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2019-03-01 - NB Budget - Fiances, the Economy and Services

New Brunswick’s provincial finances and economy are in a precarious position, which means that government decision-makers will have to make thoughtful, deliberate and frequently difficult decisions in the coming years in order to continue to deliver the services that New Brunswickers expect and deserve. The capital budget delivered at the end of 2018 makes it clear that this government is willing to make difficult choices and this approach will be required for the operating budget as well.

It is normal for governments, businesses and individuals to carry some debt. Credit can be useful when managed properly, but when accumulating more and more debt becomes the norm, it is hard to pull out of that cycle. New Brunswick is beyond the point of paying one credit card with another – our credit rating is teetering; increased interest rates are looming and growth is marginal. If New Brunswickdoesn’t decide to tackle its debt addiction, someone else will be making decisions for us in the not-too- distant future.

Getting the deficit under control is a positive sign, but in reality this is just a baseline starting point to getting our finances in order. The net debt is approaching $15 billion, in addition to NB Power’s debt, or the billions more required to be invested in the Mactaquac Dam in the next few years. Interest rates have been essentially as low as they can go for several years, so we have to anticipate a rise at any time. And as economists like Richard Saillant have warned time and again, New Brunswick’s stagnant and aging population are going to push healthcare costs upward, with fewer people in the workforce to pay for it. As federal Immigration Minister Ahmed Hussen recently stated on a trip to New Brunswick, by 2036, Canada will only have two workers for every retiree, and that is a very uncomfortable and unsustainable number.

In other words, the relationship between the Province’s finances, its ability to deliver services and economic development are symbiotic and inextricably linked. It’s one of the reasons our organization’s vision is Stronger Community Through Business Prosperity – a concept that we believe is equally applicable provincially. This relationship also means that tax policy is the best economic tool we have available. When viewed in this context, every dollar spent by your government is relevant to the business community. The less the Province can spend today, the more breathing room it has to improve business conditions both now and into the future (and to reduce debt and provide services).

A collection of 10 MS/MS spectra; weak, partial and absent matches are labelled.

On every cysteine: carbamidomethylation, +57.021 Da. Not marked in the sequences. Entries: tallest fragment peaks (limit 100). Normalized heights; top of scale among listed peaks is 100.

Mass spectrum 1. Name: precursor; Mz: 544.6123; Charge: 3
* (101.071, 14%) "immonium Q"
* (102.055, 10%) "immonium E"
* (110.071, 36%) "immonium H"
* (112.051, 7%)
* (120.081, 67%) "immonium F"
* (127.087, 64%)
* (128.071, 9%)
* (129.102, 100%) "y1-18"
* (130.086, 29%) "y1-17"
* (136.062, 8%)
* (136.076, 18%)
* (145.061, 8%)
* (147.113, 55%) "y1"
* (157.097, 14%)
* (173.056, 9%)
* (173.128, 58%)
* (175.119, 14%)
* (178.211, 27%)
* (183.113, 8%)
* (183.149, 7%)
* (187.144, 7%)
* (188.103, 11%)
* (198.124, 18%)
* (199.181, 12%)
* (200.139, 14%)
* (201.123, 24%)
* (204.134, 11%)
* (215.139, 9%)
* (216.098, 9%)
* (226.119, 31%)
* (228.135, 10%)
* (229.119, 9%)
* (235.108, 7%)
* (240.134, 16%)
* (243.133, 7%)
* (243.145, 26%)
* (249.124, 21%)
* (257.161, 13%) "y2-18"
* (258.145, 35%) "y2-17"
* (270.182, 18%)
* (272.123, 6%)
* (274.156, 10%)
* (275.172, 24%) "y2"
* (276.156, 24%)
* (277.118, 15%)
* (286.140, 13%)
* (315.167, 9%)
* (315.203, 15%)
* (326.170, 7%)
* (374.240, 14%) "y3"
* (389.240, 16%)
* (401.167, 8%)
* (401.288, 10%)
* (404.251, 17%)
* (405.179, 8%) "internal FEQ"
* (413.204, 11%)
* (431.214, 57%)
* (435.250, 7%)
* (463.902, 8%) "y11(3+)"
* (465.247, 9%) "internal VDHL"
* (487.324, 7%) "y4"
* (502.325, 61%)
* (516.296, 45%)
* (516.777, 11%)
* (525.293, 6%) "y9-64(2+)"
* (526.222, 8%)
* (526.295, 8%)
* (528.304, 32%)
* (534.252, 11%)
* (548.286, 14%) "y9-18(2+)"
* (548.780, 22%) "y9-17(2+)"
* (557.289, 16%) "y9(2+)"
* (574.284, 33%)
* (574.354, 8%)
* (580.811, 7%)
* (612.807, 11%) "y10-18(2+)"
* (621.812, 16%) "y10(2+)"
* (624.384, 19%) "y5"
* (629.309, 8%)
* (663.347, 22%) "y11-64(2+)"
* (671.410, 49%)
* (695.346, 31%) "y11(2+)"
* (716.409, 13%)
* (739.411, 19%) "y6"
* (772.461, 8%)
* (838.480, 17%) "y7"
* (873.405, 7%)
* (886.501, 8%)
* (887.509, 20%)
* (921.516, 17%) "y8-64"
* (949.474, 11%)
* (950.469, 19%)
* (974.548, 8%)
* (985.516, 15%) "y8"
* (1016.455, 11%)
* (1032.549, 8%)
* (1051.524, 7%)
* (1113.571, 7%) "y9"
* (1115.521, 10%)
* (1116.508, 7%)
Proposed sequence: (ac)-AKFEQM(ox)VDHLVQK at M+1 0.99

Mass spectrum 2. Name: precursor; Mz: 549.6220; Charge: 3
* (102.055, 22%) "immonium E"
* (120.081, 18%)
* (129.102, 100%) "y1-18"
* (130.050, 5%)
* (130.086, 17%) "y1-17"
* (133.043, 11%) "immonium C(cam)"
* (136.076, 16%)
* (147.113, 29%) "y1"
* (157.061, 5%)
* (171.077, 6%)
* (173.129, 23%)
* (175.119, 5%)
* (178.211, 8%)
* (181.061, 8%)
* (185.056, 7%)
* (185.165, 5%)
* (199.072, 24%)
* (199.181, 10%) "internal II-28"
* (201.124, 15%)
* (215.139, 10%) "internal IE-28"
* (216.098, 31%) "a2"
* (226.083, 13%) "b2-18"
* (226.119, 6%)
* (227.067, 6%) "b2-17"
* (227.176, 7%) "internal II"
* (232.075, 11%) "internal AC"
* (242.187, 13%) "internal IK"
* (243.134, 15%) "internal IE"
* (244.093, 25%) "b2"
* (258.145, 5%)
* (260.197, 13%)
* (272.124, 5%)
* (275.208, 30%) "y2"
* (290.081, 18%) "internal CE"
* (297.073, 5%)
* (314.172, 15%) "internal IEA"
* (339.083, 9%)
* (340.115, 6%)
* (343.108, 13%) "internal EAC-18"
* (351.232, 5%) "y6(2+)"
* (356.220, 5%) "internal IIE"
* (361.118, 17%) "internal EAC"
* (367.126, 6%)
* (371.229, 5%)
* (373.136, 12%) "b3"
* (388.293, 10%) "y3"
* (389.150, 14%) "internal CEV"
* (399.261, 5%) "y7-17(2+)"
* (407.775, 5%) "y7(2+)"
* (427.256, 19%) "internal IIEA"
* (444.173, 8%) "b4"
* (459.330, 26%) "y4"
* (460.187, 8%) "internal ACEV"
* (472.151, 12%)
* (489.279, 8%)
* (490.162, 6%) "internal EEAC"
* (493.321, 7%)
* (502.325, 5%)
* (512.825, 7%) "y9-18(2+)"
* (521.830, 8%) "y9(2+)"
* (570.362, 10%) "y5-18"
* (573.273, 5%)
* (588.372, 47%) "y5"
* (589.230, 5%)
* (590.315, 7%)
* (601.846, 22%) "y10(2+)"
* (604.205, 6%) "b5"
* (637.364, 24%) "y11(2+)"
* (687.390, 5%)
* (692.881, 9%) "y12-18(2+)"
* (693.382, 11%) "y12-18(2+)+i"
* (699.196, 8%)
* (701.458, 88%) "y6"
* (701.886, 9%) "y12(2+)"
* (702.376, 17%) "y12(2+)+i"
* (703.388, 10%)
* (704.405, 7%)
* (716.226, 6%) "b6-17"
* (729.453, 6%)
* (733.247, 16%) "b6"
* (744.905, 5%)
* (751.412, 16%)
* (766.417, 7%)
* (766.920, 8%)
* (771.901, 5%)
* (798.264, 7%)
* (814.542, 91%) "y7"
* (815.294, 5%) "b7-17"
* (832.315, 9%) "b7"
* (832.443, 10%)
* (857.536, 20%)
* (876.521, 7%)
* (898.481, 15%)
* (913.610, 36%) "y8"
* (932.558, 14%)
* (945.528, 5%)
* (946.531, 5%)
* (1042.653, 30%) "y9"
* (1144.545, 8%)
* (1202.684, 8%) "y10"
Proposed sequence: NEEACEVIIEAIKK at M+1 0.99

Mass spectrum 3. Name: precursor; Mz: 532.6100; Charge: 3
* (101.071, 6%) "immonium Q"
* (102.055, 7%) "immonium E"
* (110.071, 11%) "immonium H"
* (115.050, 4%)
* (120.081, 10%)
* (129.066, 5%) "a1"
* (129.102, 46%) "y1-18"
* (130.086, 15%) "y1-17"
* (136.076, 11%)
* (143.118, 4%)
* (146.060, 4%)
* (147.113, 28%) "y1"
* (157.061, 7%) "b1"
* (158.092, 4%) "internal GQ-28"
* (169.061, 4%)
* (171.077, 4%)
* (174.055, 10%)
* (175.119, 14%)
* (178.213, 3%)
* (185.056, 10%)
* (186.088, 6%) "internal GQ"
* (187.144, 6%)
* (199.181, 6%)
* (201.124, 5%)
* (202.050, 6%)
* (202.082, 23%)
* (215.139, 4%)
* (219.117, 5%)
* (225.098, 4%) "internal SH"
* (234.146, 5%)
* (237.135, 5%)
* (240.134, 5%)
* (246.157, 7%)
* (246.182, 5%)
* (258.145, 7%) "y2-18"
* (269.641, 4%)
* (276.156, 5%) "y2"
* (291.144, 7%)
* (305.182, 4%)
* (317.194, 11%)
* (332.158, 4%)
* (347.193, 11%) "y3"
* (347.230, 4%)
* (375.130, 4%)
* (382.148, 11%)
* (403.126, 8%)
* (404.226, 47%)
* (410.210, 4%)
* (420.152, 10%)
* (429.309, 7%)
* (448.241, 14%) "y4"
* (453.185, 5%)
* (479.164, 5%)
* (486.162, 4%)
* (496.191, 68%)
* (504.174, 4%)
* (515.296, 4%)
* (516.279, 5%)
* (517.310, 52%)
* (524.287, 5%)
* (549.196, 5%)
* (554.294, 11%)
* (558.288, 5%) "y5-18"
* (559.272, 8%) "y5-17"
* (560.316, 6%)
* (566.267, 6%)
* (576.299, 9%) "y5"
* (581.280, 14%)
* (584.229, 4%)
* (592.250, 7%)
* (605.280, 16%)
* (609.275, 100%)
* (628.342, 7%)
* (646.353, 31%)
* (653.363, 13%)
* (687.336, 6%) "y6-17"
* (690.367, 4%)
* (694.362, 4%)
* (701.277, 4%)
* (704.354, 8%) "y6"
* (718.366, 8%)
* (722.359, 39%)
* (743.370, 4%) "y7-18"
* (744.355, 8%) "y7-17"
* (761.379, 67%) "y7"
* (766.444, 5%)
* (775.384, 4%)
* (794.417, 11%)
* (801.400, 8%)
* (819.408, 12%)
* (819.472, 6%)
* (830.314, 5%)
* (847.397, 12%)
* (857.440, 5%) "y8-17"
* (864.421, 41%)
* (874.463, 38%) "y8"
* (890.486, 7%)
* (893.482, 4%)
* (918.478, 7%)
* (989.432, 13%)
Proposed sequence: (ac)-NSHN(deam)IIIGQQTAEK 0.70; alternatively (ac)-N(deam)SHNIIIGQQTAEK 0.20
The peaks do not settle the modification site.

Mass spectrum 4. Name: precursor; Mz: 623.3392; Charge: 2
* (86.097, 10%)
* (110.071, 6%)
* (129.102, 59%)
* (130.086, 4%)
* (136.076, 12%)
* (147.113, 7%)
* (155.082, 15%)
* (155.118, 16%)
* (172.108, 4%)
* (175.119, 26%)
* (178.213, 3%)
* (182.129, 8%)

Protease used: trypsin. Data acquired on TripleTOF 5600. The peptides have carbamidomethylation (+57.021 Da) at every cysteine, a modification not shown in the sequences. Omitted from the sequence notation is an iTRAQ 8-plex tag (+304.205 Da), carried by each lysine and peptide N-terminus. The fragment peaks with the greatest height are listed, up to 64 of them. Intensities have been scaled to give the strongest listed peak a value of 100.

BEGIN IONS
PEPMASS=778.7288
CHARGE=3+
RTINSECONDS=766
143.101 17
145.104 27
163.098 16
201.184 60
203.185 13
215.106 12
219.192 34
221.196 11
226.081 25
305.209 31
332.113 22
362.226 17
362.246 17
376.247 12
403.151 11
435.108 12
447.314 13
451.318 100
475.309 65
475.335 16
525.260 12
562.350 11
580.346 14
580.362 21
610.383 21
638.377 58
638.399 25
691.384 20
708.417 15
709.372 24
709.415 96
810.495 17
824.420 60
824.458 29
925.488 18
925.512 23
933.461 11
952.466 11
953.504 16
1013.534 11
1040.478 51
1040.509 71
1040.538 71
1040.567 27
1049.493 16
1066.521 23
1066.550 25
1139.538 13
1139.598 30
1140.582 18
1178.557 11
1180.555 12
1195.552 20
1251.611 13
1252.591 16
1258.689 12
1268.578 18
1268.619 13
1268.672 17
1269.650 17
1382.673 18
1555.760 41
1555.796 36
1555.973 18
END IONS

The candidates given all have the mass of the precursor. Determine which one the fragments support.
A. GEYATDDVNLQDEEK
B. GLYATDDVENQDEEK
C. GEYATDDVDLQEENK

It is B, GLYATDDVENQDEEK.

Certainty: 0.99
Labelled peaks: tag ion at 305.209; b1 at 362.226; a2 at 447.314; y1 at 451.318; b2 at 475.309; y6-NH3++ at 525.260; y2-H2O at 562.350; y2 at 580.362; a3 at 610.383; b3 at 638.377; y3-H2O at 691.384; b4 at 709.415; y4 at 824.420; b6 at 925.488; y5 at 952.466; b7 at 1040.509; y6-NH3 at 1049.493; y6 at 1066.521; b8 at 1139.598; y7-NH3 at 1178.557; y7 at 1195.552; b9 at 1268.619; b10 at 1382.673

The Province must carefully balance its current short-term revenue needs with its long-term growth needs – viewing decisions (at least in part) through a business lens. Government can’t run exactly like a business – there are different priorities, responsibilities and pressures. However, there are lessons the government can learn and apply from the business world that would be beneficial to all New Brunswickers. Not all policy decisions can be made based on business principles, but the implementation of policy through governmental departments and civil servants should be delivered in a business-like manner.

New Brunswick not only needs to be open for business – it has to let the world know. Our high taxes, unwillingness to develop natural resources and labour challenges have led to a serious decline in private-sector capital investment, as stated in the province’s current economic growth plan. This is a major drag on our economy and that plan was authored before WorkSafeNB rates skyrocketed, CPP and minimum wage were increased, a new statutory holiday was introduced, or of course, before the pending carbon tax is implemented.

The lack of private sector capital investment is a signal from companies that there are better places to do business. People, capital and many business operations are all highly mobile today. Our province is already struggling with that very issue as we feel the pull to other parts of the country that otherwise have a better economy and more opportunities for people and businesses. The province’s debt and approximately $700 million in annual interest payments means the government has one hand tied behind it’s back when it’s trying to implement policies to grow the economy.

As we have advocated extensively, New Brunswick leaders must understand the difference between spending and investing and be willing to act on that knowledge. This kind of restraint is required not only to provide the services that New Brunswickers need and deserve, but also to be able to create the competitive business environment that business needs to thrive. Without consistent and sustainable economic growth, any other positive decisions made by your government will be for naught. The current government has signaled their intentions to do exactly that – so on March 19, when Finance Minister Steeves delivers the pain expected we all should keep in mind the larger purpose for these decisions and remain focused on New Brunswick’s future prosperity.

Krista Ross is CEO of the Fredericton Chamber of Commerce, a nationally accredited organization with nearly 1,000 members, is an active business organization engaged in policy development and advocacy that affects the competitiveness of our members and the Canadian business environment. The Chamber’s vision is ‘Stronger Community Through Business Prosperity’.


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